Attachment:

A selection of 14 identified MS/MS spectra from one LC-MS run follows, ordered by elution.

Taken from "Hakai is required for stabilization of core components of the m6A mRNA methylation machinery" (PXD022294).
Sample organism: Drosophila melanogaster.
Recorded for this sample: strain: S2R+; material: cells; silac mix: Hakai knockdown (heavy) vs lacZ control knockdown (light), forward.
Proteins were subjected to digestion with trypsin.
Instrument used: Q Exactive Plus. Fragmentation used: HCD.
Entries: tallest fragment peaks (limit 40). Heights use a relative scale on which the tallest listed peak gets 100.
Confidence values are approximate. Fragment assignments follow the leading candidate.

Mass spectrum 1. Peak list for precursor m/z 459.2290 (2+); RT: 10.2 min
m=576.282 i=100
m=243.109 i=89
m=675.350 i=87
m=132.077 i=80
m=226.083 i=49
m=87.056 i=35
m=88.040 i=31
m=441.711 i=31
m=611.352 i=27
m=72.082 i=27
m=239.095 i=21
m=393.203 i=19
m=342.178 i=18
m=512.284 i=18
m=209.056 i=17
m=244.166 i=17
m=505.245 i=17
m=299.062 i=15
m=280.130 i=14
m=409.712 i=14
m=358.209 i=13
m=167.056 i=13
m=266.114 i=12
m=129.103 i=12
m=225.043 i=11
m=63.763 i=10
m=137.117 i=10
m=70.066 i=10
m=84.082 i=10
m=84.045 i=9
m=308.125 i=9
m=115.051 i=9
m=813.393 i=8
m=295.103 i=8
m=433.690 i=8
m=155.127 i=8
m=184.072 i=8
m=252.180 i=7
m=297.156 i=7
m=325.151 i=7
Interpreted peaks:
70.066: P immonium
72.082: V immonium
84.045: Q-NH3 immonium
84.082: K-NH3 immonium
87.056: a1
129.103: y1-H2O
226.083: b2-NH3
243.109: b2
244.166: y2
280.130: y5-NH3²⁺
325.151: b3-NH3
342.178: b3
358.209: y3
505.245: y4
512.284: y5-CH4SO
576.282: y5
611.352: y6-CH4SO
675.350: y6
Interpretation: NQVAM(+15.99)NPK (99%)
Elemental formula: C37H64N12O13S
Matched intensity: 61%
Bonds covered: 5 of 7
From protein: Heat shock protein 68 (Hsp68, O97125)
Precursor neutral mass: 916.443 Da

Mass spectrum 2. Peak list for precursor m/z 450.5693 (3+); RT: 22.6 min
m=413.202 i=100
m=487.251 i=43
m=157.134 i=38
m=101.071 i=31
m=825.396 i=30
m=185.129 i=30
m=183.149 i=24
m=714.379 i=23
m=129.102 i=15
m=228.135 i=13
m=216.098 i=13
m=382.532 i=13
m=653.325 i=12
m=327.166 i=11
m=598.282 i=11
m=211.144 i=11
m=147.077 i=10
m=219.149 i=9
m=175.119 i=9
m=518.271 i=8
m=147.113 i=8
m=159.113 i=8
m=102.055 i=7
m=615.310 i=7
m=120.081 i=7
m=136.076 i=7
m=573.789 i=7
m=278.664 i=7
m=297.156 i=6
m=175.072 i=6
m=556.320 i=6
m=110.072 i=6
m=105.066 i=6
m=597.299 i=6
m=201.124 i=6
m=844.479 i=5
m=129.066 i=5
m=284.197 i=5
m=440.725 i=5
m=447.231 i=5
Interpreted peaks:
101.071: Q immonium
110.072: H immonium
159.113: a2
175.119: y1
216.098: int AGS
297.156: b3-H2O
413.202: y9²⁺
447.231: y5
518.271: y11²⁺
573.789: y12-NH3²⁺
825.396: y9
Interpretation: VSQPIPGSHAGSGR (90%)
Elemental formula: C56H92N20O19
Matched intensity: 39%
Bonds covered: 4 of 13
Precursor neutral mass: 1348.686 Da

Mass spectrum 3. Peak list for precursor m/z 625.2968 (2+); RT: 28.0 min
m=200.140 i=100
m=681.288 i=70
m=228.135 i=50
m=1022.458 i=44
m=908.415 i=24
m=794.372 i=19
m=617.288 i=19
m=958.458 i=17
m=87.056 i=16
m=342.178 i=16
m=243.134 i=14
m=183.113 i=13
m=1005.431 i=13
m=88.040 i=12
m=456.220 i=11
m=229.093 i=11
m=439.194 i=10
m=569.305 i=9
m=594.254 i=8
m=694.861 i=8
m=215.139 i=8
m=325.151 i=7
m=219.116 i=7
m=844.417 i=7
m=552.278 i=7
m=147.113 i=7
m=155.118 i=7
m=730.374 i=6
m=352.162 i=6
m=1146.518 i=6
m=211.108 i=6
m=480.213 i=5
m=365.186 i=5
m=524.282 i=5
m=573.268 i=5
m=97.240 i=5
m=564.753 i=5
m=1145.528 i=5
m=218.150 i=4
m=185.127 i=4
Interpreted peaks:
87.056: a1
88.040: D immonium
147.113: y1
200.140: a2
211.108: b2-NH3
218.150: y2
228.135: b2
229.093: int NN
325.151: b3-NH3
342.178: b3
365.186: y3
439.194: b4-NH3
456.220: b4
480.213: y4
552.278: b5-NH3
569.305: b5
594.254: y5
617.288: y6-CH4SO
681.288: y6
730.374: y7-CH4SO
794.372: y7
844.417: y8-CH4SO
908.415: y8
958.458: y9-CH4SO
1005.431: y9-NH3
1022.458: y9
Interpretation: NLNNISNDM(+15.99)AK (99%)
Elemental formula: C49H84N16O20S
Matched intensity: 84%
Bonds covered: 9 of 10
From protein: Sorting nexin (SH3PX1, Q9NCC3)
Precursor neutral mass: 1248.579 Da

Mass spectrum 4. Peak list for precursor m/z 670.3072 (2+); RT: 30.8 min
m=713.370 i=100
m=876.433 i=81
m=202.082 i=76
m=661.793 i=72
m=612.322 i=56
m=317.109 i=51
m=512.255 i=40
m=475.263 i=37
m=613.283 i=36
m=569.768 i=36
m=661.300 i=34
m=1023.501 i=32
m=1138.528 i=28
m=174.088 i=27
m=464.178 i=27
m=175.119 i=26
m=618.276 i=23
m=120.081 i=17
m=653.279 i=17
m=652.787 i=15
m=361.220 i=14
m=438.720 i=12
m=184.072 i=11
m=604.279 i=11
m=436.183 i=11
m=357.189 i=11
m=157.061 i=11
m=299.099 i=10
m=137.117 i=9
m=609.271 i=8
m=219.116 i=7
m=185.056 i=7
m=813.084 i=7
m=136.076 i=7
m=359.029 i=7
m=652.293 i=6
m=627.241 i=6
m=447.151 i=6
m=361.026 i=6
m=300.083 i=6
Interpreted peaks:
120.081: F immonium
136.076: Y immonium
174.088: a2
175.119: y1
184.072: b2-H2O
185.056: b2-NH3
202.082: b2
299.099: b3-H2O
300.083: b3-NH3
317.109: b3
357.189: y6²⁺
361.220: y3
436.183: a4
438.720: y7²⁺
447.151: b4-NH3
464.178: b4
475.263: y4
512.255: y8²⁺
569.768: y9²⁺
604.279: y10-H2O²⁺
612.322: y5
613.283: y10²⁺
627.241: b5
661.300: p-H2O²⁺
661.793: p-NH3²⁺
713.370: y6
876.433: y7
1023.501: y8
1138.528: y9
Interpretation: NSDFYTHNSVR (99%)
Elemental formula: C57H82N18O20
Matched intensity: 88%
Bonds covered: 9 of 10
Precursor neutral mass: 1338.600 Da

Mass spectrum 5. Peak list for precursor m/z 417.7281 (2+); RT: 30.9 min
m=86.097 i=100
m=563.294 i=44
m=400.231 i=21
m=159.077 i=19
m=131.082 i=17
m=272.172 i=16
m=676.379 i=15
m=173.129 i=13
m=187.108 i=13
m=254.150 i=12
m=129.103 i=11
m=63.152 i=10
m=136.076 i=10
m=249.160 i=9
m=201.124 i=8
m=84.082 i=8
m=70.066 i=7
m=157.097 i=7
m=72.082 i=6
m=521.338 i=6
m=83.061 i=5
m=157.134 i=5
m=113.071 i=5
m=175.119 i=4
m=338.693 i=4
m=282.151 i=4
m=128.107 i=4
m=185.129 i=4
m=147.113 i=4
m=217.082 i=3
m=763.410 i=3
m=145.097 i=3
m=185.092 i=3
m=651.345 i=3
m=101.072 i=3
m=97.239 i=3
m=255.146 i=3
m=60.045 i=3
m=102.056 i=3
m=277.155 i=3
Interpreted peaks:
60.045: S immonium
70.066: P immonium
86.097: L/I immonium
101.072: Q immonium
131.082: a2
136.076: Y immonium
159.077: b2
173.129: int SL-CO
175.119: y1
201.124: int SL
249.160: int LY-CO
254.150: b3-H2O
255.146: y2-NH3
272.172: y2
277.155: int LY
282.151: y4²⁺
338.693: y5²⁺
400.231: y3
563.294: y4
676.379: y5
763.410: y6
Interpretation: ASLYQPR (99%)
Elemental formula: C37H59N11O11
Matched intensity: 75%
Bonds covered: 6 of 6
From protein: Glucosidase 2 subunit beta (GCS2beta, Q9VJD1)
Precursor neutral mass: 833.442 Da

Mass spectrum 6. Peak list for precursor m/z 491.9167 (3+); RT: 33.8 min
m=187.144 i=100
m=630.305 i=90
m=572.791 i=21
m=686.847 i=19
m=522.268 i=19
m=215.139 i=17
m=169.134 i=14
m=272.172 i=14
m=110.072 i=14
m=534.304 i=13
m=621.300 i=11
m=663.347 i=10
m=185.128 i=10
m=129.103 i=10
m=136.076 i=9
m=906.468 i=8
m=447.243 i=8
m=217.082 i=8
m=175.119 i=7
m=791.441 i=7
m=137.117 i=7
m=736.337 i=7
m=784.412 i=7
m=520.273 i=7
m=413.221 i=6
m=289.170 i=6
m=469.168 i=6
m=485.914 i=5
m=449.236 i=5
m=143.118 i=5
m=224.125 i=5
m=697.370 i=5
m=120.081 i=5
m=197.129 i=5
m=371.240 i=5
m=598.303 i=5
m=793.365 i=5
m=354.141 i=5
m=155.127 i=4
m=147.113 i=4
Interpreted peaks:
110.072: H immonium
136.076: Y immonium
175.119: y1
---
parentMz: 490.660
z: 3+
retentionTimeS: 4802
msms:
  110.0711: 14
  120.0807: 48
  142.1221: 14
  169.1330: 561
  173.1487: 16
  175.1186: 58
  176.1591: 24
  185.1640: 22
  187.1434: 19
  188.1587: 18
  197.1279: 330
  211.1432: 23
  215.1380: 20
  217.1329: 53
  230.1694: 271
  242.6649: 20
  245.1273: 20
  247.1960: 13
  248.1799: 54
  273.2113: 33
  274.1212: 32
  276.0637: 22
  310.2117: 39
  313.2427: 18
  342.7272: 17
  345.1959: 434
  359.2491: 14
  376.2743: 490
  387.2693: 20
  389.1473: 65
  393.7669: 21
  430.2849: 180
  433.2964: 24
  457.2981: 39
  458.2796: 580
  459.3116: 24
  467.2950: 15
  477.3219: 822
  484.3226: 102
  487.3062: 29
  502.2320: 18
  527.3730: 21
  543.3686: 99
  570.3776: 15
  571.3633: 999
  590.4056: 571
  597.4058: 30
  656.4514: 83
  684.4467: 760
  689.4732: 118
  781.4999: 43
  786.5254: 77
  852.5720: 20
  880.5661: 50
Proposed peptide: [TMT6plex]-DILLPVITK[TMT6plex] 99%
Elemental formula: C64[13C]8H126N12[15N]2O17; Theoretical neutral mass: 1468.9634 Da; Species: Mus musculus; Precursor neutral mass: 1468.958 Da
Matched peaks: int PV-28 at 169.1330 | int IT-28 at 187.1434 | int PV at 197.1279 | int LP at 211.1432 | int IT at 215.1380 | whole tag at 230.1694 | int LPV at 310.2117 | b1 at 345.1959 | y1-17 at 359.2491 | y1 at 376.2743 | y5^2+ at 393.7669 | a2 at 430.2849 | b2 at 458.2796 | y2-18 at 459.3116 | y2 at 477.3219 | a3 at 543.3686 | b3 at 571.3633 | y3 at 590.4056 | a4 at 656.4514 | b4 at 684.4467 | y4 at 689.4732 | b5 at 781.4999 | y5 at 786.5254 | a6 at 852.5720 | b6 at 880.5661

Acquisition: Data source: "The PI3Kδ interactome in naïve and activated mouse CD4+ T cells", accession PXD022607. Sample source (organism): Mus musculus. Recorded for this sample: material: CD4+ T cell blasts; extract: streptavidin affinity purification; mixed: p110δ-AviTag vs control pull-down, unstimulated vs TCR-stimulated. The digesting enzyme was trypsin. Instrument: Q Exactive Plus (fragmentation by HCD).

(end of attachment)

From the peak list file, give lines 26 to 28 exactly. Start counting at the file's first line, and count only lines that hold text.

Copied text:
m=505.245 i=17
m=299.062 i=15
m=280.130 i=14